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Mr. Pine's Weekend Off

By Quentin Norris All Rights Reserved ©

Scifi / Mystery

The buzzing of Davis Pine's phone hauntingly pulled him out of his sleep.

The entire room was pitch black except for the small blue glow of the illuminated phone, dancing across the counter top of his desk across from his bed. He grumbled indeterminately as he slouched across the room to the phone on the desk. He brought the phone to his ear and answered the call.

They were sorry to bother him, as usual, but an unscheduled flight had crashed down in an unmarked section of land out in the desert. They needed him on the scene as soon as possible. They were sending him the coordinates.

He didn’t even respond. He just hung up the phone. He didn’t need to be polite anymore. They knew he’d comply, and he knew that regardless of how rude or anti-social he was, they would never fire him because he was the only one who had any experience in this godforsaken job.

“So much for a vacation” he thought to himself as he shook the remaining sleep from his eyes.

He turned on a small bedside lamp that only illuminated enough of the room for him to see where he was going. He disliked the light and tried to avoid it whenever he could.

As he got ready, he caught a glimpse of himself in the bedroom mirror. Old, gaunt, weary, and sunken; he no longer resembled that wide-eyed boy of ten looking up at the sky. He was just a shell now. He was the literal face of what it meant to be the walking dead. He did not live; he only breathed in and out, ate and drank, and slept only when necessary.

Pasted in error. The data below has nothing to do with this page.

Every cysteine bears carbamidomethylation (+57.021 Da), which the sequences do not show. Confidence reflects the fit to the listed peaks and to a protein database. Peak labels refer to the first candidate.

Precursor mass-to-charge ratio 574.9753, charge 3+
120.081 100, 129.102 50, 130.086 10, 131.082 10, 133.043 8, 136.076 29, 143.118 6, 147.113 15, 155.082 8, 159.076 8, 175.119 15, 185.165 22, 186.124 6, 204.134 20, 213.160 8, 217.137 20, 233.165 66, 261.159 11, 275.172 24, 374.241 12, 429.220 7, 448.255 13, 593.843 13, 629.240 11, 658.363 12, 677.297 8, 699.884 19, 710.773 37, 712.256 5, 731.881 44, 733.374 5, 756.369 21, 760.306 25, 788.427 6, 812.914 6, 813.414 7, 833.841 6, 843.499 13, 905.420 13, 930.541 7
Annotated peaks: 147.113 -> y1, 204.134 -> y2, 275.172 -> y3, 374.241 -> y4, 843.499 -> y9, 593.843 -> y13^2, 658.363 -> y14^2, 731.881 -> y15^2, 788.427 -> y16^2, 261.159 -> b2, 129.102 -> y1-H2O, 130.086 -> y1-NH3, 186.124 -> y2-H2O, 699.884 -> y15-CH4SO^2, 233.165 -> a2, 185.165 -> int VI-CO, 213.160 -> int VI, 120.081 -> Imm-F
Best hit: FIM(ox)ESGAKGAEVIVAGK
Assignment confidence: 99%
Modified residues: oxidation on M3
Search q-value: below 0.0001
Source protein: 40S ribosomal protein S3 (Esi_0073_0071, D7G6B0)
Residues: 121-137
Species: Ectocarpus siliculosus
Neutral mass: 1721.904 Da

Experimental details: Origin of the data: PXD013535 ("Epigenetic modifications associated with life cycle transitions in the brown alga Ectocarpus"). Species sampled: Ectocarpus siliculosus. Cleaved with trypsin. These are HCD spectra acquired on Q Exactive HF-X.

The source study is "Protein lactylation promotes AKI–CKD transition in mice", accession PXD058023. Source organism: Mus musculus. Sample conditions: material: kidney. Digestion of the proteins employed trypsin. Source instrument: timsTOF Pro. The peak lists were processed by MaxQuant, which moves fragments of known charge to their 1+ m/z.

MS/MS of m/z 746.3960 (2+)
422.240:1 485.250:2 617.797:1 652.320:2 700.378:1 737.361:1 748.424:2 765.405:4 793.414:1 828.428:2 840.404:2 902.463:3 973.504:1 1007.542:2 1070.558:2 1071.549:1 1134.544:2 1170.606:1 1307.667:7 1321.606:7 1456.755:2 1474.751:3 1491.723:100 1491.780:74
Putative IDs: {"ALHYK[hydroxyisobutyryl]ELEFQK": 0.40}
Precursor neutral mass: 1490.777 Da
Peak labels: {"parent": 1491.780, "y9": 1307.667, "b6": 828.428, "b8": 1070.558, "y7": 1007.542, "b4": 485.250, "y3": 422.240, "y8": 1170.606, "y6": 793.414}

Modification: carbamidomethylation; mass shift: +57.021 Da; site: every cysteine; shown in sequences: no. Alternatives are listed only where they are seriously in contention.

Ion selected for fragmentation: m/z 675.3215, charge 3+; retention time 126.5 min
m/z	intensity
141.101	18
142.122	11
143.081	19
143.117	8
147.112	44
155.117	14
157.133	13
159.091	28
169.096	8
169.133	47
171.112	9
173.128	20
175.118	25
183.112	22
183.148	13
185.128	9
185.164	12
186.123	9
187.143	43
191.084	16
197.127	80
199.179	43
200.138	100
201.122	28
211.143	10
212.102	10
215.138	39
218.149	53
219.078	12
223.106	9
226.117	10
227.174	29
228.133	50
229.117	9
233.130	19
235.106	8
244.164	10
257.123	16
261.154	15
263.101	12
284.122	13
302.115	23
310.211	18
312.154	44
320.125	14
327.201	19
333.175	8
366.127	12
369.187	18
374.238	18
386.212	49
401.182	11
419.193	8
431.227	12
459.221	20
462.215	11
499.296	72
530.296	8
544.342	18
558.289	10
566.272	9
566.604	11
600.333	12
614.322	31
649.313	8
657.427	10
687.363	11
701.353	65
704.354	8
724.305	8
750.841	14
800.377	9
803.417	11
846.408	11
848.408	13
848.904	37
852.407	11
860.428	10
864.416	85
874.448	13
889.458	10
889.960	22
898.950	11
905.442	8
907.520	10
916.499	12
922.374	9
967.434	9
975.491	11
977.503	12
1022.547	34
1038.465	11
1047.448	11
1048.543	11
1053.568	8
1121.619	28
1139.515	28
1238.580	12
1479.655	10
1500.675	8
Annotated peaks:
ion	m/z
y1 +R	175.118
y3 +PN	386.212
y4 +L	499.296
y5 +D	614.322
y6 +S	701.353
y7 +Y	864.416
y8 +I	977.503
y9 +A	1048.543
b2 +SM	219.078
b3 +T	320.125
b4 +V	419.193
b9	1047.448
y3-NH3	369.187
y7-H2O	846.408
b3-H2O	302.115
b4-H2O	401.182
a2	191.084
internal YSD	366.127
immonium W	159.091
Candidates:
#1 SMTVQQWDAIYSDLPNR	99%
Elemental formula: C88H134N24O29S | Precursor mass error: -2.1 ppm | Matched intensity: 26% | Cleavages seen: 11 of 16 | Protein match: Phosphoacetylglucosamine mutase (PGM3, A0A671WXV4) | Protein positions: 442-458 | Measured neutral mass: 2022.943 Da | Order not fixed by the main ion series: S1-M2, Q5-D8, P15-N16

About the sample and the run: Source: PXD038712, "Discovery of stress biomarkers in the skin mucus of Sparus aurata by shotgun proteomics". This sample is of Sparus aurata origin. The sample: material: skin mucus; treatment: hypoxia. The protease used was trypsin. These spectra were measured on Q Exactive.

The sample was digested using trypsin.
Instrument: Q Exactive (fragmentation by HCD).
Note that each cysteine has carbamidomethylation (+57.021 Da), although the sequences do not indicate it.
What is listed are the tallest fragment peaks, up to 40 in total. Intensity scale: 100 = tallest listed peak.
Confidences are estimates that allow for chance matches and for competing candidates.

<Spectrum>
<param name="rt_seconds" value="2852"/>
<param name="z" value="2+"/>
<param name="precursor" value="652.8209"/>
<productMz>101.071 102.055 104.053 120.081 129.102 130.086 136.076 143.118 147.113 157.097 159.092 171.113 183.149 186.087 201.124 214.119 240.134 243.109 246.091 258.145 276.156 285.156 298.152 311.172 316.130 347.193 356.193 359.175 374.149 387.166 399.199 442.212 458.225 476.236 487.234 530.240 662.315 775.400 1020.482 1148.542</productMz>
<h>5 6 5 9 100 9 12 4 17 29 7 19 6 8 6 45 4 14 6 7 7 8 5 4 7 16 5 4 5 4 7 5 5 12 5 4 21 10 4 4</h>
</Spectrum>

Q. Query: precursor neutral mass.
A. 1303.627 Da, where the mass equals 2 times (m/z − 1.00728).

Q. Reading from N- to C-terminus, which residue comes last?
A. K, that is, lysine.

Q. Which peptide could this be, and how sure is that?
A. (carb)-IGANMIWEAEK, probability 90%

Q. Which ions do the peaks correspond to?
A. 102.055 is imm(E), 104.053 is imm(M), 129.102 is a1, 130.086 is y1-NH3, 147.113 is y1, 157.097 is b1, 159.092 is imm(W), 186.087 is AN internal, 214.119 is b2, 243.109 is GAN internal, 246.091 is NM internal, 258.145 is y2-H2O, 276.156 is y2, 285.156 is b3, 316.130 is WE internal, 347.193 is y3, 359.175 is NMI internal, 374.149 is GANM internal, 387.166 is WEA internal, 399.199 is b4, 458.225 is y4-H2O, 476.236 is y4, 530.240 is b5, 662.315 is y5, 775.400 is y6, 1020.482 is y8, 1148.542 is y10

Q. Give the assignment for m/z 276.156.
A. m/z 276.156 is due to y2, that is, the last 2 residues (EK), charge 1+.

He got in his car. The dashboard clock read 4:30. The sky was pitch black; too cloudy for stars; no wonder the craft went down. He thought about lighting up a cigarette as he drove out to the desert, but he decided against it. He only had three cigarettes left and he’d made a promise to himself that this box was the last one he would ever purchase. He always said he had promised himself, but the truth was, he was promising her, or rather, the ghost of her. His word didn’t mean shit to her now, but it was better late than never, he told himself.

Asphalt turned to dirt roads that eventually turned into nothing but barren endless desert. He had to walk the rest of the way to the location coordinates they’d sent him. Walking through the desert at night always made him think about walking through a void. After a few minutes of trudging through darkness, he reached a small rocky incline that he felt his way through. When he reached the top, he saw the white orb light of the perimeter markers surrounding a giant silver disc lodged into the face of the earth. Orange embers and dark smoke curled out of its green windows.
A man in a containment suit exited the craft, noticed Mr. Pine at the top of the hill and ran up to greet him.

“Mr. Pine! I’m glad you’re here.

He didn’t have any time for formalities.

“Where are the pilots?”

“Well…that’s the problem. They’re not anywhere on the site.”

Mr. Pine put his hands in the pockets of his black trench coat and gazed out at the expansive landscape. As the gravity of the situation sunk in, Mr. Pine decided now was as good a time as any to light up one of his three remaining cigarettes.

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